Prolegomena to the Study of Hegel'sPhilosophy
which appear almost simultaneously with this volume.OXFORD,
December, 1893
.FIVE INTRODUCTORY ESSAYS IN PSYCHOLOGY AND ETHICS.Essay I. On The Scope Of A Philosophy Of Mind.The art of finding titles, and of striking out headings which catch the eye or ear, and lead the mind by easypaths of association to the subject under exposition, was not one of Hegel's gifts. A stirring phrase, a vivid orpicturesque turn of words, he often has. But his lists of contents, when they cease to be commonplace, are aptto run into the bizarre and the grotesque. Generally, indeed, his rubrics are the old and (as we may be temptedto call them) insignificant terms of the text-books. But, in Hegel's use of them, these conventionaldesignations are charged with a highly individualised meaning. They may mean more--they may meanless--than they habitually pass for: but they unquestionably specify their meaning with a unique and almostpersonal flavour. And this can hardly fail to create and to disappoint undue expectations.(i.) Philosophy and its Parts.Even the main divisions of his system show this conservatism in terminology. The names of the three parts of the Encyclopaedia are, we may say, non-significant of their peculiar contents. And that for a good reason.What Hegel proposes to give is no novel or special doctrine, but the universal philosophy which has passed onfrom age to age, here narrowed and there widened, but still essentially the same. It is conscious of itscontinuity and proud of its identity with the teachings of Plato and Aristotle.The earliest attempts of the Greek philosophers to present philosophy in a complete and articulatedorder--attempts generally attributed to the Stoics, the schoolmen of antiquity--made it a tripartite whole. Thesethree parts were Logic, Physics, and Ethics. In their entirety they were meant to form a cycle of unifiedknowledge, satisfying the needs of theory as well as practice. As time went on, however, the situationchanged: and if the old names remained, their scope and value suffered many changes. New interests andcuriosities, due to altered circumstances, brought other departments of reality under the focus of investigationbesides those which had been primarily discussed under the old names. Inquiries became more specialised,and each tended to segregate itself from the rest as an independent field of science. The result was that inmodern times the territory still marked by the ancient titles had shrunk to a mere phantom of its former bulk.Almost indeed things had come to such a pass that the time-honoured figures had sunk into the misery of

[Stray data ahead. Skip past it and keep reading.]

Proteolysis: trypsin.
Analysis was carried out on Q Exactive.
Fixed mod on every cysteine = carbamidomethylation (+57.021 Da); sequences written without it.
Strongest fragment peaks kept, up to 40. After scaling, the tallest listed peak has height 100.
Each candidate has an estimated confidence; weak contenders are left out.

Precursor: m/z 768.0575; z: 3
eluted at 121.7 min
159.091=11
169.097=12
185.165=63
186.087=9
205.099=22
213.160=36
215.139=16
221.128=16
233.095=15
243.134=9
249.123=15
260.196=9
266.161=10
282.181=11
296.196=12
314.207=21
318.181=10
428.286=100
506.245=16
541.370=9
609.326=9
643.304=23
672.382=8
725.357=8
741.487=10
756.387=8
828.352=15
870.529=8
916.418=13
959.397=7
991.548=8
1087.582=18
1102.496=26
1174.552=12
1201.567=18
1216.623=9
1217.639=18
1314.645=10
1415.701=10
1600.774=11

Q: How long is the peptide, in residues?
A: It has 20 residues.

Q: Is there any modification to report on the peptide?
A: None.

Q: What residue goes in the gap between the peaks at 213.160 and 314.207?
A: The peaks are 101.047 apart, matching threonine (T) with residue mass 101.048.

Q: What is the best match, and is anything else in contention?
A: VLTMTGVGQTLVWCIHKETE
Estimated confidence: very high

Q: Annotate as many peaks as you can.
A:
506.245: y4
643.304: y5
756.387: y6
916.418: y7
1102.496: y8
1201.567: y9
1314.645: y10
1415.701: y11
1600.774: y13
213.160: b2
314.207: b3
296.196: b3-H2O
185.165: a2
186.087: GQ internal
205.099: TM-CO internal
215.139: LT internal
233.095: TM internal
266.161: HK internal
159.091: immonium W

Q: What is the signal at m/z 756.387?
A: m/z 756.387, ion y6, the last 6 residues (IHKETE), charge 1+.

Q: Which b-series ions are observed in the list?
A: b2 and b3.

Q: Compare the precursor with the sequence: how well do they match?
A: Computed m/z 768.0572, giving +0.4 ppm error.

rois fainéants
; while the real business of knowledge was discharged by the younger and less conventional lines of research which the needs and fashions of the time had called up. Thus Logic, in the narrow formal sense, wasturned into an "art" of argumentation and a system of technical rules for the analysis and synthesis of academical discussion. Physics or Natural Philosophy restricted itself to the elaboration of some metaphysicalpostulates or hypotheses regarding the general modes of physical operation. And Ethics came to be a veryunpractical discussion of subtleties regarding moral faculty and moral standard. Meanwhile a theory of scientific method and of the laws governing the growth of intelligence and formation of ideas grew up, andleft the older logic to perish of formality and inanition. The successive departments of physical science, eachin turn asserting its independence, finally left Natural Philosophy no alternative between clinging to itsoutworn hypotheses and abstract generalities, or identifying itself (as Newton in his great book put it) with the
Principia Mathematica
of the physical sciences. Ethics, in its turn, saw itself, on one hand, replaced bypsychological inquiries into the relations between the feelings and the will and the intelligence; while, on theother hand, a host of social, historical, economical, and other researches cut it off from the real facts of human
Hegel's Philosophy of Mind by Georg Wilhelm3